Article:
Getting up a 6:00 AM and driving 100 miles round trip for nothing is a bummer, but hey - stuff happens.  The BuDu gang run a great series and even though my gut said no to the Sport class for Ian, thought the laps would be right.  No big deal, many more races in the future, including the next BuDu race.  We're not talking world peace or pro contracts here.

While at the race, with the confusion, grabbed a whopping three pics for the day.  Here's one of teammate Anders heading for the finish line, looking good in the 13-18 Beginner class.

After the drive home and homework time spent on a science project, Ian and I hit the local trails for the late afternoon roll.  Super muddy today, but felt great to get out.  We did about 10 miles of woods rolling and Ian was pretty toasted at the end.  I made the right call earlier in the day - for sure.

As long as his interest remains, plenty of rides and races remain in Ian's future.  I plan to keep it as fun as possible, ramp it up as needed, and error on the low side of things if required.  For us, the best approach to it all, and it's been working well.

Thursday, March 15, 2012

Seattle Bike Expo 2012

Spring in the air, despite temps in the 30s and plenty of rain lately.  The annual Seattle Bike Expo is proof of impending warmer weather and more time spent on two wheels.  Full family outing last Sunday to partake in the expo festivities.  Even non bike crazy wife Lori and daughter Amy appeared to have a good time.

This expo is allegedly one of the larger events in the US, presented by the Cascade Bicycle Club, which is allegedly the largest club in the US.  With the number of booths, bikes, events, and people milling about for two days - probably true.  I've hit this gig for many years now, not a bad way to spend a few hours.  It also allows the opportunity to run into people I know from the local bike scene, and that's always cool.

A few Pics 'N' Words to commemorate the day...

Racer Boy Ian volunteered to hand out catalogs and assist at the Redline booth, one of his team sponsors.  The junior racers pulling various shifts for the two days.  Despite his far away camera look, Ian mentioned his two hour gig was fun.  I think it's also a good experience for a 12 year old, no?

CBS, that's short for Cascade Bicycle Studio, brought out some high end toys to gawk over, including this sweet Seven.  CBS is run by Zac Daab and Terry Buchanan, who are also very involved with the local cyclocross scene, promoting the super successful MFG series

Racer Boy Ian has two full MFG series under his belt, and I've dabbled (painfully) in a few races myself.  Believe me when I say they're cool events, we've been to quite a few.

Many vendor booths to cruise through, including Schwalbe, the maker of fine tires.  I've never ridden Schwalbe tires, just posted this 'cause I like the picture...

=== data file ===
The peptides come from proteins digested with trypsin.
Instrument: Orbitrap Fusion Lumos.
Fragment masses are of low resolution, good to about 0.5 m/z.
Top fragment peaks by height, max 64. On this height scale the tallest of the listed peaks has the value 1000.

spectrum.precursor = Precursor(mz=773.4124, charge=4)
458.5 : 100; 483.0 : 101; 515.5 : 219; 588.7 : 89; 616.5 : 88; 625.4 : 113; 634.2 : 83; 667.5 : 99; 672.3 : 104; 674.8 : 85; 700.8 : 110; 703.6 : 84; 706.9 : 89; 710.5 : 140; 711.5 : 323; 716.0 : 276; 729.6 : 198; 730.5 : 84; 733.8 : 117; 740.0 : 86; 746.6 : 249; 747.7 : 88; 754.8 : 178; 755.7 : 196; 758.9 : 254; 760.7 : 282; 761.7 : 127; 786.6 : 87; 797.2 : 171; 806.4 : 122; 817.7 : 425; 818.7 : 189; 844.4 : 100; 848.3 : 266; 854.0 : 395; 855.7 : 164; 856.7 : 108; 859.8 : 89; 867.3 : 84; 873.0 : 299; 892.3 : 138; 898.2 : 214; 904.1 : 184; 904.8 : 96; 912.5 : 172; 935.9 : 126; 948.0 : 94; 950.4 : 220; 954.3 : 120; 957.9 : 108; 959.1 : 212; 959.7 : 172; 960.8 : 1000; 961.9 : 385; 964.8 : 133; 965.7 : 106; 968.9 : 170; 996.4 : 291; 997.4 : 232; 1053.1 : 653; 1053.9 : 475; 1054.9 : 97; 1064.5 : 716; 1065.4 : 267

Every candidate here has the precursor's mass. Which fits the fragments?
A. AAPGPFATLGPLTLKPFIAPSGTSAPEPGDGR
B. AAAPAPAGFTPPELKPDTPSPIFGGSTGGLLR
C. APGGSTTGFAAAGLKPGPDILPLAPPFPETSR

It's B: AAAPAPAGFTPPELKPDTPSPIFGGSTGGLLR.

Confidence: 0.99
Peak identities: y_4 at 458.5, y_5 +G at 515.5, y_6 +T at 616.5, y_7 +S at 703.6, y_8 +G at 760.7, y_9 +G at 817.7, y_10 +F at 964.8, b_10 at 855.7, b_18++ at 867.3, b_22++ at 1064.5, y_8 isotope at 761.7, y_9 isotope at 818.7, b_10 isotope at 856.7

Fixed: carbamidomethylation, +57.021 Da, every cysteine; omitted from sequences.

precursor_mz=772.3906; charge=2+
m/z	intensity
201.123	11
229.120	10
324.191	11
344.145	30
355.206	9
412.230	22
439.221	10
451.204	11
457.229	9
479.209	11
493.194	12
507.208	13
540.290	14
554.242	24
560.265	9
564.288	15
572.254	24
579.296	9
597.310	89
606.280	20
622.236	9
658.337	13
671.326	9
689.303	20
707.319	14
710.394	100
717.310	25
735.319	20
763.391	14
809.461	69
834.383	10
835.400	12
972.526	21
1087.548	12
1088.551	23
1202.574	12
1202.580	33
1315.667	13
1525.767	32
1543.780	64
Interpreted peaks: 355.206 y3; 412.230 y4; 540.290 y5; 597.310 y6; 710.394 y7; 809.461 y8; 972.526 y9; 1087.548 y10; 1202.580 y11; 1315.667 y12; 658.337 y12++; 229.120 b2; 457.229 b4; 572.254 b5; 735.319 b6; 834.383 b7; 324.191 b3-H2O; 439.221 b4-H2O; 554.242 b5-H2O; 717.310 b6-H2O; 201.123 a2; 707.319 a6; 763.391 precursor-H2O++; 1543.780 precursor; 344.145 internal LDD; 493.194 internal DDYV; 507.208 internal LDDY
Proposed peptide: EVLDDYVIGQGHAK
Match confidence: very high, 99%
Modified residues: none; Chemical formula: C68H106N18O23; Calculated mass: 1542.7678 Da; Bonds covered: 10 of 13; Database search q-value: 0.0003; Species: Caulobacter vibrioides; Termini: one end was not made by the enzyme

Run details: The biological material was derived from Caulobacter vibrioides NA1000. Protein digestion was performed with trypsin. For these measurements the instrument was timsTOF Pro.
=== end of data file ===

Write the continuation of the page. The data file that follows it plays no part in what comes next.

Dirt Rag Magazine has sported a booth for a few expos now.  I've been a subscriber for 20+ years; my favorite bike magazine and always puts a smile on my face when it hits the mailbox.  If you ride mountain bikes and don't read Dirt Rag - well, frankly - I feel sorry for you...

Soma San Marcos built up real world style.  This frame was designed by Grant Petersen of Rivendell fame, so I'm sure it rides great and now available at lower price point.  Corporate types call this a win win situation.  Very cool, but not really my style; though lately I've had the jones to build up a Soma Smoothie frame.  A little more race oriented, but room for fenders and affordably priced.  It also appeals to old school steel me.

Speaking of old school steel, here's a modern twist on that.  The Colnago MasterYes please, I'll take one.  Oh yeah, I can't afford it.  I'll weep silently, in Italian.

Paul Component Engineering at the expo this year.  Table full of very trick, handmade in the USA goodness to lust after.  Very nice stuff.  Daddy like.  Please send money.

Co-Motion has been quietly making really nice bikes down in Oregon for many years.  This model, the Nor'Wester, very nice steel road bike - with room for fenders.  Oddly enough, I've always wanted one of their aluminum Ristretto models, a no nonsense race bike.

One of the many scheduled talks included Geoff Drake, author of the recent Team 7-11 book, along with Ron Hayman, former member of Team 7-11.  Cool, eh?

Unrelated fun fact:  I used to work for the company that made those speakers flanking the stage.  BFD, I know.

Mountain bike technology marches on with this Norco Revolver as proof.  Lightweight 29er with full suspension.  Pretty trick.  Something like this is right up my XC alley, and a reminder how far things have progressed since I started mountain biking in 1984.  I'm fully digging my 29er hardtail, curious to sample some full suspension models.